As a Canadian by birth, the Olympics do not have the same meaning for me that they do for Americans. They mean less because Canadians rarely win anything. Our greatest achievement during the 2004 Olympics was when it was announced that the American Olympic Team had requested that a Canadian sportswear company, Roots, provide them with their outfits for the “Opening Ceremonies.” I could imagine the super-sized headlines flashing across the country:
“CANADA TAKES THE GOLD IN BLAZERS!!!”
This doesn’t mean that the Olympics have no affect on me whatsoever. Au contraire, to be suddenly bilingual. The Olympics have an overwhelming, some might say, an unnaturally overwhelming affect on me. I’m writing this to determine if that’s true.
This is another in a series of “Is this just me?” posts. Due to my diminished contact with the outside world – and I was never that plugged in at the best of times – I am generally at a loss as to how “normal” people think and behave, and by “normal”, I mean “within the normal range.” This is one of the three continuing inquiries of this blog.
“What’s ‘normal, and is what I’m doing anywhere close?” (The other two issues are: “How do we know what is truly true?” and “What is it that makes us, an individuals, uniquely us?” If you happen to have the answers on these questions, please pass them along, so I can stop thinking about them and go outside.)
The Olympics telecasts get good ratings. People seem to like watching them. I like watching them. Especially the team events. Not counting the relays, where I sit in a pool of sweat, dreading that somebody’s going to drop the baton during the “hand-off.”
That’s my problem in a nutshell. I can’t stand watching people fail, especially when the failure involves embarrassment and shame. For this reason, I have never seen a single “reality” show. I also look away when they “split screen” the five nominees for the Oscar, and they’re announcing the winner.
World-class athletes. They train to the breaking point for months, maybe years, they beat out their compatriots at the national trials, pointing towards that culminating moment when put it’s all on the line. Everybody’s watching, their country’s pulling for them, their friends and family, screaming their support.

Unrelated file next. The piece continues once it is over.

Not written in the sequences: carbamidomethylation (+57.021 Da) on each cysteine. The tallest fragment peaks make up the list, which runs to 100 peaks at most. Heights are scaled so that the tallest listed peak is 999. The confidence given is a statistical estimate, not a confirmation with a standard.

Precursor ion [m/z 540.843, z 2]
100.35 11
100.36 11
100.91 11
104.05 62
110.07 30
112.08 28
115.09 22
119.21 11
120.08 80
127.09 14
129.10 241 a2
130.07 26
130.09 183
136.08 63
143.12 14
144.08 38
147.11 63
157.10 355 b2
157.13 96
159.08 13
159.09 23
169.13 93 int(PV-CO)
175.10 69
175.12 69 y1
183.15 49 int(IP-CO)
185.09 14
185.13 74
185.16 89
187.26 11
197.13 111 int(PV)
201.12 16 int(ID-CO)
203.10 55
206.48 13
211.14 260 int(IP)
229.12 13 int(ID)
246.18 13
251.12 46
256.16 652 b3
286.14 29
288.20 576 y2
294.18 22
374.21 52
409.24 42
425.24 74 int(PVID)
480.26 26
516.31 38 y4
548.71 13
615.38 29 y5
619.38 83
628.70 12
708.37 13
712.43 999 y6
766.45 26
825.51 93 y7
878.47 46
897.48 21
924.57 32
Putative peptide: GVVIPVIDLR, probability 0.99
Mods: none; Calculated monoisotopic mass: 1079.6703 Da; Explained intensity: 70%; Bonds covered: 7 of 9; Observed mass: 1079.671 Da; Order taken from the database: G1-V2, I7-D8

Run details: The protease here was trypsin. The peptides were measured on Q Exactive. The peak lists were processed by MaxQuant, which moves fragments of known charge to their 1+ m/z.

They mis-time their takeoff in the “High Jump” and they knock over the bar.
They’re disqualified for repeated “false starts”, losing before they even have a chance to compete.
Little, Romanian girl, “nails” her program on the “balance beam”, misses her landing, and topples to the ground.
And I’m just sick about it.
It’s not just the human competitors. It’s horses too.
You’re watching an equestrian event. The horse, proceeding confidently over a course laid out with a series of fences. It’s a “clean” ride. A medal is definitely within reach. And suddenly…
A rear hoof grazes a bar, which, nudged out of position, drops ominously to the ground.
As I watch these events, every time the horse jumps a fence, I’m suddenly looking at my shoes. When I hear that “Game Over” “Clank!” I feel a gut-wrenching knot in the pit of my stomach.
I feel terrible for the horse. Sure, the rider’s devastated, but can you imagine how the horse feels?
“A quarter of an inch higher. Why couldn’t I do that?”
“Crunch Time” and the animal “short-legged” it. In front of the biggest audience in the world. The biggest audience in the world? It was the world!
Competitors dream their whole lives about participating in the Olympics. And they don’t dream, “I came in twelfth, behind a country that doesn’t have horses.” They dream about winning. And then they don’t. I don’t know how they feel, but I feel devastated. And I’m not even in it.
Yeah, yeah. “It’s an honor just to participate.” But the honor’s going to lose considerable luster when you go into an unimaginably difficult, endlessly practiced dive, and you crack you head on the diving board on the way down.
I saw that. It was horrible. I don’t mean the blood. The blood was everywhere. But the guy! Louganis. He looked mortally stunned.
“That was my dive?”
What do you say to the guy No big deal? Come back in four years?
What if he’s too old? Then, it’s “Come back, never.” Your final memory of the Olympics? Smacking your head on the diving board!
That stuff stays with you for life. You’re in the checkout line at the supermarket:
“Excuse me. Aren’t you the guy who…?”
It goes on even after you’re dead. People hear your children’s last name…
“Didn’t your father…?”
(FOR THE MILLIONTH TIME) “Yes.”
You mess up in the spotlight and you’re marked for eternity. And I’m sitting there, watching it happen.
And as if that torture weren’t excruciating enough, the broadcasters have found imaginative strategies for upping the ante. The now obligatory “Biographical Snapshots” of the athletes intensify my over-active identification with the participants even further.
“Angelo is the youngest of nineteen children. His parents – both deaf – have sacrificed every penny they have, subsidized by contributions from townspeople who are even poorer than they are, so that Angelo could afford an Olympics-caliber trainer. And shoes.”
Angelo runs out of his lane, and is immediately disqualified.
Why do I have to know about these people? I care too much already!
I can’t sit, unmoved, watching lifelong fantasies go up in flames. I can’t stand it! Their disappointment is tearing me apart!
The long jumper, instantly banished for a foot fault. The smooth-striding hurdler, tumbling awkwardly to the ground. The pony-tailed acrobat, missing her triple somersault by an eyelash and landing on her head.
It’s too painful, I tell you! I can’t handle it! I can’t!
Okay, now. Is this just me?